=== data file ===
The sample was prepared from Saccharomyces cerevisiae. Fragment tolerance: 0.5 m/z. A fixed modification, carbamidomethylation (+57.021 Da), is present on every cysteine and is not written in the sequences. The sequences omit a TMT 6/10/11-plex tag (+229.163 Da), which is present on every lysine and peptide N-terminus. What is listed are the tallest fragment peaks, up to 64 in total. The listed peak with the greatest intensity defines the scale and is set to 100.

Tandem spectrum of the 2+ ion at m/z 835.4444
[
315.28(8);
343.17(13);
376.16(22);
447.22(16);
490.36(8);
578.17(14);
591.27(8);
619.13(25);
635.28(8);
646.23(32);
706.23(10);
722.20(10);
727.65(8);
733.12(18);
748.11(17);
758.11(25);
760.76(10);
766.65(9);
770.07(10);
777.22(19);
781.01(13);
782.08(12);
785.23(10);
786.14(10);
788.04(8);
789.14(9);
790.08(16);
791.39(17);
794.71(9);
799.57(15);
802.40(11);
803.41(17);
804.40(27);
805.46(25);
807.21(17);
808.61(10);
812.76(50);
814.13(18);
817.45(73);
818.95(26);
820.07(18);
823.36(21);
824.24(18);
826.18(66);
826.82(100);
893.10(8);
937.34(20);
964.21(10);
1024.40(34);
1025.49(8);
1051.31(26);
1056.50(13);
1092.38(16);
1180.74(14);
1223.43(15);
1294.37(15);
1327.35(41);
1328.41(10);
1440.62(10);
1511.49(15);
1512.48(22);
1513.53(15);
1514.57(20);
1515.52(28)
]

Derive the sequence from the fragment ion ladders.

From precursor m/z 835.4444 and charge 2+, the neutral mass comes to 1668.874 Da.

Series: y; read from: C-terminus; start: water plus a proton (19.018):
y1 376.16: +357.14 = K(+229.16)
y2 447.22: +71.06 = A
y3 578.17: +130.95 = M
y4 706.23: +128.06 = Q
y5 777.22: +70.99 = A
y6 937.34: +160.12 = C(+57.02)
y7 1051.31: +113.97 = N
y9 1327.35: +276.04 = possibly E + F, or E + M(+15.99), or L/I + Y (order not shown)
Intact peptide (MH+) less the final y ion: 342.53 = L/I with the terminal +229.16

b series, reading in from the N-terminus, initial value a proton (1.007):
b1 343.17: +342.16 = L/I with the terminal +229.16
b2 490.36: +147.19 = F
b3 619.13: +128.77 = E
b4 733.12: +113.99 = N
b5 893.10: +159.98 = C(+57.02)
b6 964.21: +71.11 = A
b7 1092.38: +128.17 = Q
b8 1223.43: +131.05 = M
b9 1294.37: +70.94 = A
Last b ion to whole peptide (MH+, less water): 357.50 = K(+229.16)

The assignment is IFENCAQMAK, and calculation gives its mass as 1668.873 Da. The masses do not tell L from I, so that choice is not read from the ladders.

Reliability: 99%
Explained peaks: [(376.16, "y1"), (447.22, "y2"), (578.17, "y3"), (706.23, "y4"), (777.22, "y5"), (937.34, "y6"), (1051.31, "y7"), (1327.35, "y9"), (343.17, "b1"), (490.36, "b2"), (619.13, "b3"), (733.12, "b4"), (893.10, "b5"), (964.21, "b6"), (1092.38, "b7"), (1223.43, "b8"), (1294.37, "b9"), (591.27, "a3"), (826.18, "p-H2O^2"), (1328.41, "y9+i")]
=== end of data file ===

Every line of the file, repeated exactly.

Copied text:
The sample was prepared from Saccharomyces cerevisiae. Fragment tolerance: 0.5 m/z. A fixed modification, carbamidomethylation (+57.021 Da), is present on every cysteine and is not written in the sequences. The sequences omit a TMT 6/10/11-plex tag (+229.163 Da), which is present on every lysine and peptide N-terminus. What is listed are the tallest fragment peaks, up to 64 in total. The listed peak with the greatest intensity defines the scale and is set to 100.

Tandem spectrum of the 2+ ion at m/z 835.4444
[
315.28(8);
343.17(13);
376.16(22);
447.22(16);
490.36(8);
578.17(14);
591.27(8);
619.13(25);
635.28(8);
646.23(32);
706.23(10);
722.20(10);
727.65(8);
733.12(18);
748.11(17);
758.11(25);
760.76(10);
766.65(9);
770.07(10);
777.22(19);
781.01(13);
782.08(12);
785.23(10);
786.14(10);
788.04(8);
789.14(9);
790.08(16);
791.39(17);
794.71(9);
799.57(15);
802.40(11);
803.41(17);
804.40(27);
805.46(25);
807.21(17);
808.61(10);
812.76(50);
814.13(18);
817.45(73);
818.95(26);
820.07(18);
823.36(21);
824.24(18);
826.18(66);
826.82(100);
893.10(8);
937.34(20);
964.21(10);
1024.40(34);
1025.49(8);
1051.31(26);
1056.50(13);
1092.38(16);
1180.74(14);
1223.43(15);
1294.37(15);
1327.35(41);
1328.41(10);
1440.62(10);
1511.49(15);
1512.48(22);
1513.53(15);
1514.57(20);
1515.52(28)
]

Derive the sequence from the fragment ion ladders.

From precursor m/z 835.4444 and charge 2+, the neutral mass comes to 1668.874 Da.

Series: y; read from: C-terminus; start: water plus a proton (19.018):
y1 376.16: +357.14 = K(+229.16)
y2 447.22: +71.06 = A
y3 578.17: +130.95 = M
y4 706.23: +128.06 = Q
y5 777.22: +70.99 = A
y6 937.34: +160.12 = C(+57.02)
y7 1051.31: +113.97 = N
y9 1327.35: +276.04 = possibly E + F, or E + M(+15.99), or L/I + Y (order not shown)
Intact peptide (MH+) less the final y ion: 342.53 = L/I with the terminal +229.16

b series, reading in from the N-terminus, initial value a proton (1.007):
b1 343.17: +342.16 = L/I with the terminal +229.16
b2 490.36: +147.19 = F
b3 619.13: +128.77 = E
b4 733.12: +113.99 = N
b5 893.10: +159.98 = C(+57.02)
b6 964.21: +71.11 = A
b7 1092.38: +128.17 = Q
b8 1223.43: +131.05 = M
b9 1294.37: +70.94 = A
Last b ion to whole peptide (MH+, less water): 357.50 = K(+229.16)

The assignment is IFENCAQMAK, and calculation gives its mass as 1668.873 Da. The masses do not tell L from I, so that choice is not read from the ladders.

Reliability: 99%
Explained peaks: [(376.16, "y1"), (447.22, "y2"), (578.17, "y3"), (706.23, "y4"), (777.22, "y5"), (937.34, "y6"), (1051.31, "y7"), (1327.35, "y9"), (343.17, "b1"), (490.36, "b2"), (619.13, "b3"), (733.12, "b4"), (893.10, "b5"), (964.21, "b6"), (1092.38, "b7"), (1223.43, "b8"), (1294.37, "b9"), (591.27, "a3"), (826.18, "p-H2O^2"), (1328.41, "y9+i")]